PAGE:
Jonathon Moseley is the Executive Director of the U.S. Seaports Commission for the nonprofit US Intelligence Council


TOPICS: News/Current Events
KEYWORDS: energy; oilshale; shaleoil

1 posted on 06/09/2008 6:03:48 AM PDT by K-oneTexas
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To: K-oneTexas

Private business should do this, if it is to be done at all. The fact that they haven’t suggests to me that it’s more hype than anything else, much like the other pi in the sky solutions to the energy crisis.

I wonder if anyone has considered the idea of drilling into the shale to see if there are pockets of pumpable oil, possibly even a massive reserve somewhere down there?


2 posted on 06/09/2008 6:11:04 AM PDT by Brilliant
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To: K-oneTexas

We may eventually go this route. In any event it looks like we are in for a painful decade or so while the energy situation shakes out.


3 posted on 06/09/2008 6:11:29 AM PDT by Poison Pill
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To: K-oneTexas

Local water supplies for processing?


4 posted on 06/09/2008 6:13:34 AM PDT by Paladin2 (Huma for co-president!)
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To: K-oneTexas
Let's see. A domestic source that is now economically viable that is huge in volume that will actually solve part of the problem.

No way they will let THAT happen.

5 posted on 06/09/2008 6:18:52 AM PDT by TLI ( ITINERIS IMPENDEO VALHALLA)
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To: K-oneTexas

We have either a quart bottle or two trillion barrels of oil locked up in shale. Something like that.


6 posted on 06/09/2008 6:23:04 AM PDT by decimon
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To: K-oneTexas
Couple oil shale with drilling the OCS (offshore continental shelf), ANWR, tar sands, plus coal gasification would solve the problem. Congress is the ONLY obstacle. They know this. I just wonder why people like Charlie Rangle recently stated: "Drilling for more oil will not solve the problem." Really?

Well, perhaps not, you idiot, but it sure as hell would help those of us who aren't on the take to survive $4/gallon gas. If you clowns would simply sign a bill to allow development of those resources, that sucking sound you'd hear would be the spot price of oil falling back to about half its current price. DRILL NOW!

7 posted on 06/09/2008 6:28:41 AM PDT by econjack (Some people are as dumb as soup.)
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To: K-oneTexas

Why even talk anout oil from shale while there are tens of billions of barrels of oil domestically that are merely set off limits for oil exploration by the U.S. Congress?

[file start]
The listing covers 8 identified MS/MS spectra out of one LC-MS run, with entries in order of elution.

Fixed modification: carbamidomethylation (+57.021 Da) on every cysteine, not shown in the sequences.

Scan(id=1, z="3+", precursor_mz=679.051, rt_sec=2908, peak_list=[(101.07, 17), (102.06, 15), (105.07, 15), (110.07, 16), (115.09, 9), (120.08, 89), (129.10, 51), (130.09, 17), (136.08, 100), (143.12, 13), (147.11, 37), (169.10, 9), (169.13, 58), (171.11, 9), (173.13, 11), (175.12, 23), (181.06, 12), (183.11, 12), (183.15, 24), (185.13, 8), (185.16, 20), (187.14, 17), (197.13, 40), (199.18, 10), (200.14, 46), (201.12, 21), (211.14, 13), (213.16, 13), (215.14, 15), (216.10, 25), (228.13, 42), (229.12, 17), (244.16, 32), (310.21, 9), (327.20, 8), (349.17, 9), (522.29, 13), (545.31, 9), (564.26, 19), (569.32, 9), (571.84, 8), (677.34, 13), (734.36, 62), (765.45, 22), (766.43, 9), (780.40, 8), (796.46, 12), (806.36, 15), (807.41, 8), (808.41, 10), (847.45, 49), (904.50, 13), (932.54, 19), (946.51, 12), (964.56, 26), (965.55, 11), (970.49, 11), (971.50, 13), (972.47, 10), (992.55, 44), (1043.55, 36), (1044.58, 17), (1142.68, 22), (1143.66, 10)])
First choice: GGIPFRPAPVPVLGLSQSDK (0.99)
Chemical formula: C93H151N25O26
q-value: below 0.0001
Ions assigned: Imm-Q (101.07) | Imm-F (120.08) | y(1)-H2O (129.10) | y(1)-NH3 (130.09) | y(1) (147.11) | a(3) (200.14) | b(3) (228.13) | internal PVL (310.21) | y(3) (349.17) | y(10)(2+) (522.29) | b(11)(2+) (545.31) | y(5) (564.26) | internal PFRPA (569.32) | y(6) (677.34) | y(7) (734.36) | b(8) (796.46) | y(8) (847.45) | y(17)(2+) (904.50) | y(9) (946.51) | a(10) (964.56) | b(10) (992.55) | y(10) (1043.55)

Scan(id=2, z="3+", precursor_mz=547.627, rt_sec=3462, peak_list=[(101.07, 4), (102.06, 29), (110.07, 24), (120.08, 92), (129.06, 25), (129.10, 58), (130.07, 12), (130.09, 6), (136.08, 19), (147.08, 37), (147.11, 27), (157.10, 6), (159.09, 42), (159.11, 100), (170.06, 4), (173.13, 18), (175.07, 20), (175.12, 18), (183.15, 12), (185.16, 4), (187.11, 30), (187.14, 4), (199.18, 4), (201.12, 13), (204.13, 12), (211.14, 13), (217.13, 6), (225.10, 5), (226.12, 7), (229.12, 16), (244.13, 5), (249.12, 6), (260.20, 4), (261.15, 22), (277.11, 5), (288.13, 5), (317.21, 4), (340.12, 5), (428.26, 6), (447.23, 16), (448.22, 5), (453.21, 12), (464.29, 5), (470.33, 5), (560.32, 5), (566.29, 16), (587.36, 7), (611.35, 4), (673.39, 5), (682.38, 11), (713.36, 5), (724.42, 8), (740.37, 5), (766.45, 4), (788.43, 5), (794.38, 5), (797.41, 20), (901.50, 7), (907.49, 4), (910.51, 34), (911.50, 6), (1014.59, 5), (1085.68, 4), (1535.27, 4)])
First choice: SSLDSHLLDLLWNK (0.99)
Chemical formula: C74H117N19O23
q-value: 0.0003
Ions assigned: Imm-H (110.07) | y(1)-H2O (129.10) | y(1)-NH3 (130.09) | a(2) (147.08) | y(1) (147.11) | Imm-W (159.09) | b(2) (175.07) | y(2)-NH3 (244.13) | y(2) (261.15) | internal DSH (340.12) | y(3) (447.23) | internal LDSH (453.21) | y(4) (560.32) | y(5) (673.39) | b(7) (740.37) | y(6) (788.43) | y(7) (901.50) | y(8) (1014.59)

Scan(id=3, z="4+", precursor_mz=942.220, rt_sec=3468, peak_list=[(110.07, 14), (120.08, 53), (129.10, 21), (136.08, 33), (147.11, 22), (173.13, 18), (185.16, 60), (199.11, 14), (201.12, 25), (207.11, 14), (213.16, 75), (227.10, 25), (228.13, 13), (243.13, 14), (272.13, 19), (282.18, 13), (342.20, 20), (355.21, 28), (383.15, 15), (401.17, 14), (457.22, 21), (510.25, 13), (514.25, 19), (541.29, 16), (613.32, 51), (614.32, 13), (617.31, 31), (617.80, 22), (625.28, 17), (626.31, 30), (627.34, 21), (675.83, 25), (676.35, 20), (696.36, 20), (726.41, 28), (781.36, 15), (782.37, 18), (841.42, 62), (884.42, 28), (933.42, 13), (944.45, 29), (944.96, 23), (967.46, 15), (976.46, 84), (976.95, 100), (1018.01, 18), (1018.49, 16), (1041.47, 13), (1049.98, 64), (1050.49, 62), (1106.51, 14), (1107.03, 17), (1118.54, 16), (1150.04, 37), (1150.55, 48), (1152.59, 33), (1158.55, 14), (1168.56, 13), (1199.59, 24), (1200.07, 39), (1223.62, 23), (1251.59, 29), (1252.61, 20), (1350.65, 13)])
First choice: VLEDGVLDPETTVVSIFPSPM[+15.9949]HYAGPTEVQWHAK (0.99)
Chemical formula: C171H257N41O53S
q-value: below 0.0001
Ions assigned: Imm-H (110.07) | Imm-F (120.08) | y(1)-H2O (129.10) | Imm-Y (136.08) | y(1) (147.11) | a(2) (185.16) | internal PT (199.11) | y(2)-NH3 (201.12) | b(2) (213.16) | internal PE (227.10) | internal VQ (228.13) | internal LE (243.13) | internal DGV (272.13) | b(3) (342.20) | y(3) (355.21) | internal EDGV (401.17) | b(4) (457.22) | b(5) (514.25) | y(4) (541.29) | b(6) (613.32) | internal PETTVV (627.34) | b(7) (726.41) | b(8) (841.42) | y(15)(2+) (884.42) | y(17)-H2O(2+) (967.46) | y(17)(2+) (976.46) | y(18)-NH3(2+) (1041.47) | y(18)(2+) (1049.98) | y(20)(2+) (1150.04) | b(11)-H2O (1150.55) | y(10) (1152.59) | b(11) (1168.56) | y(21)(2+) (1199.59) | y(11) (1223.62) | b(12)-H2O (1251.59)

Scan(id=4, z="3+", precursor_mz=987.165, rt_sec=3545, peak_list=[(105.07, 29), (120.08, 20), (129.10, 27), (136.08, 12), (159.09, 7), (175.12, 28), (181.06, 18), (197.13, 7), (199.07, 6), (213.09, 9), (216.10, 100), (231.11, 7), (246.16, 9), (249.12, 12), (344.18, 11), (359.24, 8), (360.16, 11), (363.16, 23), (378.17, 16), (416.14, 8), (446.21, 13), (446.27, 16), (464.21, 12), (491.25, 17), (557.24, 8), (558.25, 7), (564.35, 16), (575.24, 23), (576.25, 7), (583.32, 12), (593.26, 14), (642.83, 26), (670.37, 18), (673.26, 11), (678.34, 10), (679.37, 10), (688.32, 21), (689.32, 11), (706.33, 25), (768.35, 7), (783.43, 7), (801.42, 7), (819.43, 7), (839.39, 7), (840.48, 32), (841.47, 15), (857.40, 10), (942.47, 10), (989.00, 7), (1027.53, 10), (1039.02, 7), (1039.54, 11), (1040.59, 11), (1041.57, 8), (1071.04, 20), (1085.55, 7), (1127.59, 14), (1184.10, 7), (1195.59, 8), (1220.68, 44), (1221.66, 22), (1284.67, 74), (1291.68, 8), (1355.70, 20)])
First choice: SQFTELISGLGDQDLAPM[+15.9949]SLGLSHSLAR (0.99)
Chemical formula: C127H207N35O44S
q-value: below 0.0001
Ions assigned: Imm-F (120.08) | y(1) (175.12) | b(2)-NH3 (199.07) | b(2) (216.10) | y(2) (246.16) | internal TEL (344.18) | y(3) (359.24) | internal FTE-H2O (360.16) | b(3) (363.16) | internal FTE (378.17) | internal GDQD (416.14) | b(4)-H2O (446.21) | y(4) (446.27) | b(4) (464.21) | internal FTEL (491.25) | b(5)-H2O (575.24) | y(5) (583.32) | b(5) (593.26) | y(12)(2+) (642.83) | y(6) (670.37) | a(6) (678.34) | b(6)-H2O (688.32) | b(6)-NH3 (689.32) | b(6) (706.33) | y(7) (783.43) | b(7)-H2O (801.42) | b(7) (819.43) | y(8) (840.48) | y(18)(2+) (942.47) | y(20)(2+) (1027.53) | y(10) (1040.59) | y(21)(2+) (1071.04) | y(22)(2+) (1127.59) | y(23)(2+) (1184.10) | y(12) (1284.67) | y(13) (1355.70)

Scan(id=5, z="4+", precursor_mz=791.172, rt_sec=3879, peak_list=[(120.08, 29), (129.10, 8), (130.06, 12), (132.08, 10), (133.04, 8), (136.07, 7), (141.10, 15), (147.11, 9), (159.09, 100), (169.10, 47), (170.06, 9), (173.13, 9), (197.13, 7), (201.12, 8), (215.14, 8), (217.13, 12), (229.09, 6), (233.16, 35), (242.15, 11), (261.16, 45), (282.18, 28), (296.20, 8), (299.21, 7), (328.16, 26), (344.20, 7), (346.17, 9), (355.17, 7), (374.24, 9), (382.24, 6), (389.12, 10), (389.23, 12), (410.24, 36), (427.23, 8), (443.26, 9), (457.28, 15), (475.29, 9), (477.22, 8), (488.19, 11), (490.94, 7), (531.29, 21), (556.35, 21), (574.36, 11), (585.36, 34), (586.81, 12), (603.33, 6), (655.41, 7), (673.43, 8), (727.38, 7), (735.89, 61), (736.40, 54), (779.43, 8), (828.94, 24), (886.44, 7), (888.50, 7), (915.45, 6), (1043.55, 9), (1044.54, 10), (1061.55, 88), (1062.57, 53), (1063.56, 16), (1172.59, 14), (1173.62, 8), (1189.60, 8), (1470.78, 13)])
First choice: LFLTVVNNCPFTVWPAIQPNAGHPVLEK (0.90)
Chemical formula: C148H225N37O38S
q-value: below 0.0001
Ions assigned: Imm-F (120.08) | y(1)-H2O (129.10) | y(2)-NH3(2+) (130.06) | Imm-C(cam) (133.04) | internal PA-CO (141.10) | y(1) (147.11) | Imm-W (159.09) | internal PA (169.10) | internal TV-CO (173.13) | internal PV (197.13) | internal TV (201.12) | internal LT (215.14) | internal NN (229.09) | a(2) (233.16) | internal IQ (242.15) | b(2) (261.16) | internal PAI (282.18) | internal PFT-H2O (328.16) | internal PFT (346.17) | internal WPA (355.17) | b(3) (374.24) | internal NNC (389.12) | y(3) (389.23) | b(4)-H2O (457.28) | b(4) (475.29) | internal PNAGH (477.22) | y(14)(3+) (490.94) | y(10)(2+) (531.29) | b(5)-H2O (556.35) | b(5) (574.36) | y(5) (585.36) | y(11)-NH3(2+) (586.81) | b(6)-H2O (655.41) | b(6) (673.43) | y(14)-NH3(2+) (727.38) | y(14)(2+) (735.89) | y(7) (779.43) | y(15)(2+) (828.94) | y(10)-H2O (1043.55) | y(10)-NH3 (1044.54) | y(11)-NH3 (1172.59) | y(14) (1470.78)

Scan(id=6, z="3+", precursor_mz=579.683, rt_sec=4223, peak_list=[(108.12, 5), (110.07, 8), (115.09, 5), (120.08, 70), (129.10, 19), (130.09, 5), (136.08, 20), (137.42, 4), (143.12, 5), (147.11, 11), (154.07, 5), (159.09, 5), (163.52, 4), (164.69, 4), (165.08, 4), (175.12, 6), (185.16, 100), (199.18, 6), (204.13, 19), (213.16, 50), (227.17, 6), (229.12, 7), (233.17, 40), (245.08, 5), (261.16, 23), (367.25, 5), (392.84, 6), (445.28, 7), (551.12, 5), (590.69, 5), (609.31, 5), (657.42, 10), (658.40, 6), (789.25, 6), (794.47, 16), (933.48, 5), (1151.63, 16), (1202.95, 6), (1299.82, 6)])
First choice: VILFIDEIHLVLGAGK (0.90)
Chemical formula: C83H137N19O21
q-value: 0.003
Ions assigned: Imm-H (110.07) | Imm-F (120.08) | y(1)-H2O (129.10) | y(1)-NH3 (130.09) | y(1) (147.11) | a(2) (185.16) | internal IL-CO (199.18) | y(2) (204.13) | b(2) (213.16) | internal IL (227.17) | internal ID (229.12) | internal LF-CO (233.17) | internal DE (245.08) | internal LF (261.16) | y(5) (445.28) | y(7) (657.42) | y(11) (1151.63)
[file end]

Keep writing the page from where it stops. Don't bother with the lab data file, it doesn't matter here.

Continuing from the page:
The high price of oil and gasoline is not the problem, it’s a symptom.

The socialists want the oil industry to fail so the federal government will then be able to ceize control of all oil compamies in the name of national security. It’s a set up.

We should not even be speaking of “shale oil”, we should instead be thinking of ways of kicking the liberal, socialists Democrats and the “environmentalists” to the curb.


8 posted on 06/09/2008 6:29:41 AM PDT by reaganator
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To: K-oneTexas
***If only we could discover out how to extract this oil from its shale prison economically and with environmental safety***

There lies the problem. No matter how environmentally conscience the companies are in extracting the product, it won't be good enough for the eco-terrorist and activist judges.

9 posted on 06/09/2008 6:46:58 AM PDT by tobyhill (The media lies so much the truth is the exception)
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To: Brilliant
http://www.youtube.com/watch?v=aGg0ATfoBgo

This video is of the fella who accidentally stumbled upon a way to release hydrogen from salt water.....and ignite it.

University researchers have repeated these experiments time and time again.....to their amazement.

I'm no chemist, but it appears that the low powered freq agitates the hydrogen molecules to a point where they are released using salt as a catalyst.

The hydrogen burns clean and HOT. Saltwater is limitless!!!!

It's all about money folks, the producers and energy companies make too much money on oil.

Coal, natural gas, shale oil, wind, solar, hydrogen, nuclear, hydro, bio-fuel.

Energy crisis? There's no energy crisis, this is yet one more scheme to separate YOU, from your money.